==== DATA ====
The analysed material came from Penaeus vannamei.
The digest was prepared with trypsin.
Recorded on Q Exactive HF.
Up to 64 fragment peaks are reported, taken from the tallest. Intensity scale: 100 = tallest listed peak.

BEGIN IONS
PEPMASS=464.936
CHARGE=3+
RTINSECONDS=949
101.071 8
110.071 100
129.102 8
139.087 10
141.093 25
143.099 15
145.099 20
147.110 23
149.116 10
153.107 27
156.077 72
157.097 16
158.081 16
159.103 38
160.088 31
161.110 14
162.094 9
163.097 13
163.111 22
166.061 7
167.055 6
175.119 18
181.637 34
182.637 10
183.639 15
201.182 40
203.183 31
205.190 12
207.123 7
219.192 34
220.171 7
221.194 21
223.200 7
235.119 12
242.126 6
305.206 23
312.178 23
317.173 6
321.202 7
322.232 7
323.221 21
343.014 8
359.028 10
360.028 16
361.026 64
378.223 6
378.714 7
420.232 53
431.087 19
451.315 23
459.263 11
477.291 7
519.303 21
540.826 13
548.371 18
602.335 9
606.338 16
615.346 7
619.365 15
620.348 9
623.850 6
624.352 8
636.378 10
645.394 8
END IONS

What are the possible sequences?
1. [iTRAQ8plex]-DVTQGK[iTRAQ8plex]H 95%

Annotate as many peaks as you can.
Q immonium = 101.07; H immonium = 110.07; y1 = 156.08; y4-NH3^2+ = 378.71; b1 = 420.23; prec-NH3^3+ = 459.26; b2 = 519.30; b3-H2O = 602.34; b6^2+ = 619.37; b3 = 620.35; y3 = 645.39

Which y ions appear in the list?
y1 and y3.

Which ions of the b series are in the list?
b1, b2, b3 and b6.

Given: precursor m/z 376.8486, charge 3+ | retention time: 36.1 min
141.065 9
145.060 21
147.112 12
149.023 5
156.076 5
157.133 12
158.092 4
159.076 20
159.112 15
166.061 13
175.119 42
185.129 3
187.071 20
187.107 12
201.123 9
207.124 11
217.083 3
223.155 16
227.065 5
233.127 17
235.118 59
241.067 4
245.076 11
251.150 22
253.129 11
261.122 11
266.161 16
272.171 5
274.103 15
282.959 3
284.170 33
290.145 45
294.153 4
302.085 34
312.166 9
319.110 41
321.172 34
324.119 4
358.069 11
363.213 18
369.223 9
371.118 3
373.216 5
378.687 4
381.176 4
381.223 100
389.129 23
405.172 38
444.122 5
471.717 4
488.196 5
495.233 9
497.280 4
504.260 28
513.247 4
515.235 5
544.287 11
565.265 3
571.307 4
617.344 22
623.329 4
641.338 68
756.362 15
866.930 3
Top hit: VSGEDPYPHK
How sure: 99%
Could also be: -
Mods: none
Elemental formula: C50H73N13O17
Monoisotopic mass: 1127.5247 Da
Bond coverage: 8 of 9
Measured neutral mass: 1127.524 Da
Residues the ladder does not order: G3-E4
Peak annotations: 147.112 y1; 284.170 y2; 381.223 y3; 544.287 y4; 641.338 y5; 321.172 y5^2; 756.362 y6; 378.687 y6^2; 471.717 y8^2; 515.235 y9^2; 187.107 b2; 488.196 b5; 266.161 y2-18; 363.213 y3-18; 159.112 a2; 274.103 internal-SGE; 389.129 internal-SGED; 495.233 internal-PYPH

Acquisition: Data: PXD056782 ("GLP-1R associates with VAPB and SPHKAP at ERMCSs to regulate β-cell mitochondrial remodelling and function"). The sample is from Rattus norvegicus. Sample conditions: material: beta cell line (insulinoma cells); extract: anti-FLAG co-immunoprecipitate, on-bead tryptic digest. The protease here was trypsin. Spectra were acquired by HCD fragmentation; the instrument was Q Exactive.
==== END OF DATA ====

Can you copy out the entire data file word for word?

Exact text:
The analysed material came from Penaeus vannamei.
The digest was prepared with trypsin.
Recorded on Q Exactive HF.
Up to 64 fragment peaks are reported, taken from the tallest. Intensity scale: 100 = tallest listed peak.

BEGIN IONS
PEPMASS=464.936
CHARGE=3+
RTINSECONDS=949
101.071 8
110.071 100
129.102 8
139.087 10
141.093 25
143.099 15
145.099 20
147.110 23
149.116 10
153.107 27
156.077 72
157.097 16
158.081 16
159.103 38
160.088 31
161.110 14
162.094 9
163.097 13
163.111 22
166.061 7
167.055 6
175.119 18
181.637 34
182.637 10
183.639 15
201.182 40
203.183 31
205.190 12
207.123 7
219.192 34
220.171 7
221.194 21
223.200 7
235.119 12
242.126 6
305.206 23
312.178 23
317.173 6
321.202 7
322.232 7
323.221 21
343.014 8
359.028 10
360.028 16
361.026 64
378.223 6
378.714 7
420.232 53
431.087 19
451.315 23
459.263 11
477.291 7
519.303 21
540.826 13
548.371 18
602.335 9
606.338 16
615.346 7
619.365 15
620.348 9
623.850 6
624.352 8
636.378 10
645.394 8
END IONS

What are the possible sequences?
1. [iTRAQ8plex]-DVTQGK[iTRAQ8plex]H 95%

Annotate as many peaks as you can.
Q immonium = 101.07; H immonium = 110.07; y1 = 156.08; y4-NH3^2+ = 378.71; b1 = 420.23; prec-NH3^3+ = 459.26; b2 = 519.30; b3-H2O = 602.34; b6^2+ = 619.37; b3 = 620.35; y3 = 645.39

Which y ions appear in the list?
y1 and y3.

Which ions of the b series are in the list?
b1, b2, b3 and b6.

Given: precursor m/z 376.8486, charge 3+ | retention time: 36.1 min
141.065 9
145.060 21
147.112 12
149.023 5
156.076 5
157.133 12
158.092 4
159.076 20
159.112 15
166.061 13
175.119 42
185.129 3
187.071 20
187.107 12
201.123 9
207.124 11
217.083 3
223.155 16
227.065 5
233.127 17
235.118 59
241.067 4
245.076 11
251.150 22
253.129 11
261.122 11
266.161 16
272.171 5
274.103 15
282.959 3
284.170 33
290.145 45
294.153 4
302.085 34
312.166 9
319.110 41
321.172 34
324.119 4
358.069 11
363.213 18
369.223 9
371.118 3
373.216 5
378.687 4
381.176 4
381.223 100
389.129 23
405.172 38
444.122 5
471.717 4
488.196 5
495.233 9
497.280 4
504.260 28
513.247 4
515.235 5
544.287 11
565.265 3
571.307 4
617.344 22
623.329 4
641.338 68
756.362 15
866.930 3
Top hit: VSGEDPYPHK
How sure: 99%
Could also be: -
Mods: none
Elemental formula: C50H73N13O17
Monoisotopic mass: 1127.5247 Da
Bond coverage: 8 of 9
Measured neutral mass: 1127.524 Da
Residues the ladder does not order: G3-E4
Peak annotations: 147.112 y1; 284.170 y2; 381.223 y3; 544.287 y4; 641.338 y5; 321.172 y5^2; 756.362 y6; 378.687 y6^2; 471.717 y8^2; 515.235 y9^2; 187.107 b2; 488.196 b5; 266.161 y2-18; 363.213 y3-18; 159.112 a2; 274.103 internal-SGE; 389.129 internal-SGED; 495.233 internal-PYPH

Acquisition: Data: PXD056782 ("GLP-1R associates with VAPB and SPHKAP at ERMCSs to regulate β-cell mitochondrial remodelling and function"). The sample is from Rattus norvegicus. Sample conditions: material: beta cell line (insulinoma cells); extract: anti-FLAG co-immunoprecipitate, on-bead tryptic digest. The protease here was trypsin. Spectra were acquired by HCD fragmentation; the instrument was Q Exactive.